Thursday, August 27, 2015

Standing on shifting metaphors

A disturbing side effect of the current budget crisis has started to hit home: I see news about other colleges' struggles and I secretly wonder how their pain can become our profit. For-profit schools going out of business? Colleges getting bad press because of cuts or scandals? Embattled schools cutting programs? Maybe we can snag some of their castoff students!

I hate myself every time such a thought comes into my head. When did a devotion to the life of the mind start to feel like all-out war, like a winner-take-all battle to the death?  When this kind of cutthroat thinking takes over, I fear that the biggest casualty will be the quality of the education we offer and students will become collateral damage.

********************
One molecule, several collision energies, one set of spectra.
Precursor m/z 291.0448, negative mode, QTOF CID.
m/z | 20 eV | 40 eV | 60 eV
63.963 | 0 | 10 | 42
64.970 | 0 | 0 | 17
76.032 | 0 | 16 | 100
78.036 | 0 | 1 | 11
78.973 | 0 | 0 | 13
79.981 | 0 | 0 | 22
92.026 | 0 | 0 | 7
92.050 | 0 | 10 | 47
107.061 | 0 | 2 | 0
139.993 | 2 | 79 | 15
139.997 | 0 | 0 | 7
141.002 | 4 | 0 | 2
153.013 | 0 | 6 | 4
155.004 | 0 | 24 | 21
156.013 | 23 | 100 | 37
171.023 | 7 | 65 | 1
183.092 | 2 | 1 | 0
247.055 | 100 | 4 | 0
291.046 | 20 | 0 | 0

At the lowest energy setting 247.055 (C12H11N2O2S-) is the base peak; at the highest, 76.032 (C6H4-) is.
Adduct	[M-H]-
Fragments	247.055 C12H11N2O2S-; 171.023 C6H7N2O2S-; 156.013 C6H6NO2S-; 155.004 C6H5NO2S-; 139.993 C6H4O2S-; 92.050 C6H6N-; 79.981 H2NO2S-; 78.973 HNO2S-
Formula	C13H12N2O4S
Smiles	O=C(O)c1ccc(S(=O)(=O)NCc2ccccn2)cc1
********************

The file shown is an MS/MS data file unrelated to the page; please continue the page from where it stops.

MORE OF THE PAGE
One response would be to turn my back on the battlefield, retreat to the ivory tower, and wall myself in with my books and my students, stuffing wax in my ears to drown out the battle sounds in the background. But the ivory tower was never real--it's a metaphor, just like the battlefield (or, for that matter, "the life of the mind"). I'm not inhabiting a fairy tale or a metaphor or a nebulous concept; I'm teaching real students in a real world that sometimes gets a little messy and contentious, and if my world feels a little less stable than it once did, that's no excuse for passing that discomfort on to students or rejoicing in others' suffering. 

If we're all in the same boat, I think we're gonna need a bigger metaphor.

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